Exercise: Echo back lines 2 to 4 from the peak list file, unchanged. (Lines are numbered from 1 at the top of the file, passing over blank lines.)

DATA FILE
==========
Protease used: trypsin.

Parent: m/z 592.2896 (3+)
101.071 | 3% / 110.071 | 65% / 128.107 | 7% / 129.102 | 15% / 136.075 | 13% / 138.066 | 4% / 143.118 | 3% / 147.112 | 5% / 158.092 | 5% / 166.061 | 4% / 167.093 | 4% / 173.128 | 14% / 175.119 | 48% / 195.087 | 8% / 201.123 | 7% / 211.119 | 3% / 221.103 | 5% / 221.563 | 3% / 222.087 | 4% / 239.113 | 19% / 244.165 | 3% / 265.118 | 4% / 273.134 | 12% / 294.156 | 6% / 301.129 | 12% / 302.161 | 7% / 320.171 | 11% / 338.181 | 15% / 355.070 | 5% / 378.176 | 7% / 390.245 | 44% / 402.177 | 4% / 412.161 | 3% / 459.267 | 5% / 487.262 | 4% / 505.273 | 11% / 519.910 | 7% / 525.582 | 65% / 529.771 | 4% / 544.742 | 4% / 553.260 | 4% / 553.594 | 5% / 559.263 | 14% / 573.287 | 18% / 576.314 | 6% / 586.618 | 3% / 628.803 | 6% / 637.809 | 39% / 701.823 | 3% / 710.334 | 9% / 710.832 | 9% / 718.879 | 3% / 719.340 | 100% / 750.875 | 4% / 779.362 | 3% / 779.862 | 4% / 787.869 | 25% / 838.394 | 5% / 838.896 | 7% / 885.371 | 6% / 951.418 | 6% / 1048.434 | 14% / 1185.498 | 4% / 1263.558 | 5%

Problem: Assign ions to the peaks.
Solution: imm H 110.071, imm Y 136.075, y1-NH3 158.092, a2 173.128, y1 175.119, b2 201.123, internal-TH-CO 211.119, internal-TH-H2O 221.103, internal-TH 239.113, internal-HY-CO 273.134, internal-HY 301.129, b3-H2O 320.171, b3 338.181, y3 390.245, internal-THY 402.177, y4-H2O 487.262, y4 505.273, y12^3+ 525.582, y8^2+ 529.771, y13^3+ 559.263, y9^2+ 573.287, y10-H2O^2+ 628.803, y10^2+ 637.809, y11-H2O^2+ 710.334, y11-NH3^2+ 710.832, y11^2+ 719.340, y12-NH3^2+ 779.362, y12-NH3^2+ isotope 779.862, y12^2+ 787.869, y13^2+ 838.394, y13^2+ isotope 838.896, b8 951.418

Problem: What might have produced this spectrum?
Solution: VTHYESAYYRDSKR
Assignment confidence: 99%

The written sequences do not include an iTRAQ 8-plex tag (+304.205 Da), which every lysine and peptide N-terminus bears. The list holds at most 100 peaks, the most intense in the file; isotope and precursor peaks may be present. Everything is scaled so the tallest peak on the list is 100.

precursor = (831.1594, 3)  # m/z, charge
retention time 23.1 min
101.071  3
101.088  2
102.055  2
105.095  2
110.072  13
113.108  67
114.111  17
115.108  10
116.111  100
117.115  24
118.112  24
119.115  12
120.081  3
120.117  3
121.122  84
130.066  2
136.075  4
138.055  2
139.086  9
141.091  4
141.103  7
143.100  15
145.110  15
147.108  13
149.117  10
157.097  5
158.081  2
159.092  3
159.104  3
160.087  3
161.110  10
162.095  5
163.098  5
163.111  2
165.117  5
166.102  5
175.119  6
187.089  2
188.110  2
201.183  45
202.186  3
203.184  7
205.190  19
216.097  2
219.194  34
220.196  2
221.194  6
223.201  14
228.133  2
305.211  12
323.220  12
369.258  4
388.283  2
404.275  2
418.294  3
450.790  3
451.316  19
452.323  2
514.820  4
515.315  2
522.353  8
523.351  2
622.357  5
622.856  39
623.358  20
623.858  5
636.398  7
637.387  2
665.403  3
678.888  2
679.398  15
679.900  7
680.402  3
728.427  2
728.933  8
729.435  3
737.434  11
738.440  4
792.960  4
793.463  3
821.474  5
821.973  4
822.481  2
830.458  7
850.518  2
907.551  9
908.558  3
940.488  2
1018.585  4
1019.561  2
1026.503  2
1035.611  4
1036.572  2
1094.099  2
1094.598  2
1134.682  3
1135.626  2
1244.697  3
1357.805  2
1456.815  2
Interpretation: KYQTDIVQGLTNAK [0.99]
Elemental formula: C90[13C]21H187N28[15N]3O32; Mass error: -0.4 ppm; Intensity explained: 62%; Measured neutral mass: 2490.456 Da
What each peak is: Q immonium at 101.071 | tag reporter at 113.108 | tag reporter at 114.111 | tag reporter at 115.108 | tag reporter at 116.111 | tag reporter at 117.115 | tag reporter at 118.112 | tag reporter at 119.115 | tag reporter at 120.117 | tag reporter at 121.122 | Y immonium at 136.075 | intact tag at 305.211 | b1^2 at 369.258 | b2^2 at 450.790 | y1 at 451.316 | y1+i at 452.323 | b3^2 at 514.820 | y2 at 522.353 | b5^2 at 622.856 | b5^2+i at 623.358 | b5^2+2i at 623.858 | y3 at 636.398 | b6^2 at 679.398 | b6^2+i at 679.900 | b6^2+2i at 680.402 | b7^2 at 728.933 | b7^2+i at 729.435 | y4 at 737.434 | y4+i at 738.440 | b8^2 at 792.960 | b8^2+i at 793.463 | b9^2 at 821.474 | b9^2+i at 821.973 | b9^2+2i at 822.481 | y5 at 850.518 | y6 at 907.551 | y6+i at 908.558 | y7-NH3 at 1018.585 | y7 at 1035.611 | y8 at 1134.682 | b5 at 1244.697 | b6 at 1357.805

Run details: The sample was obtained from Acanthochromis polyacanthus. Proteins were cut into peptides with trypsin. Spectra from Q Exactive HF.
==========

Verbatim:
Parent: m/z 592.2896 (3+)
101.071 | 3% / 110.071 | 65% / 128.107 | 7% / 129.102 | 15% / 136.075 | 13% / 138.066 | 4% / 143.118 | 3% / 147.112 | 5% / 158.092 | 5% / 166.061 | 4% / 167.093 | 4% / 173.128 | 14% / 175.119 | 48% / 195.087 | 8% / 201.123 | 7% / 211.119 | 3% / 221.103 | 5% / 221.563 | 3% / 222.087 | 4% / 239.113 | 19% / 244.165 | 3% / 265.118 | 4% / 273.134 | 12% / 294.156 | 6% / 301.129 | 12% / 302.161 | 7% / 320.171 | 11% / 338.181 | 15% / 355.070 | 5% / 378.176 | 7% / 390.245 | 44% / 402.177 | 4% / 412.161 | 3% / 459.267 | 5% / 487.262 | 4% / 505.273 | 11% / 519.910 | 7% / 525.582 | 65% / 529.771 | 4% / 544.742 | 4% / 553.260 | 4% / 553.594 | 5% / 559.263 | 14% / 573.287 | 18% / 576.314 | 6% / 586.618 | 3% / 628.803 | 6% / 637.809 | 39% / 701.823 | 3% / 710.334 | 9% / 710.832 | 9% / 718.879 | 3% / 719.340 | 100% / 750.875 | 4% / 779.362 | 3% / 779.862 | 4% / 787.869 | 25% / 838.394 | 5% / 838.896 | 7% / 885.371 | 6% / 951.418 | 6% / 1048.434 | 14% / 1185.498 | 4% / 1263.558 | 5%

Problem: Assign ions to the peaks.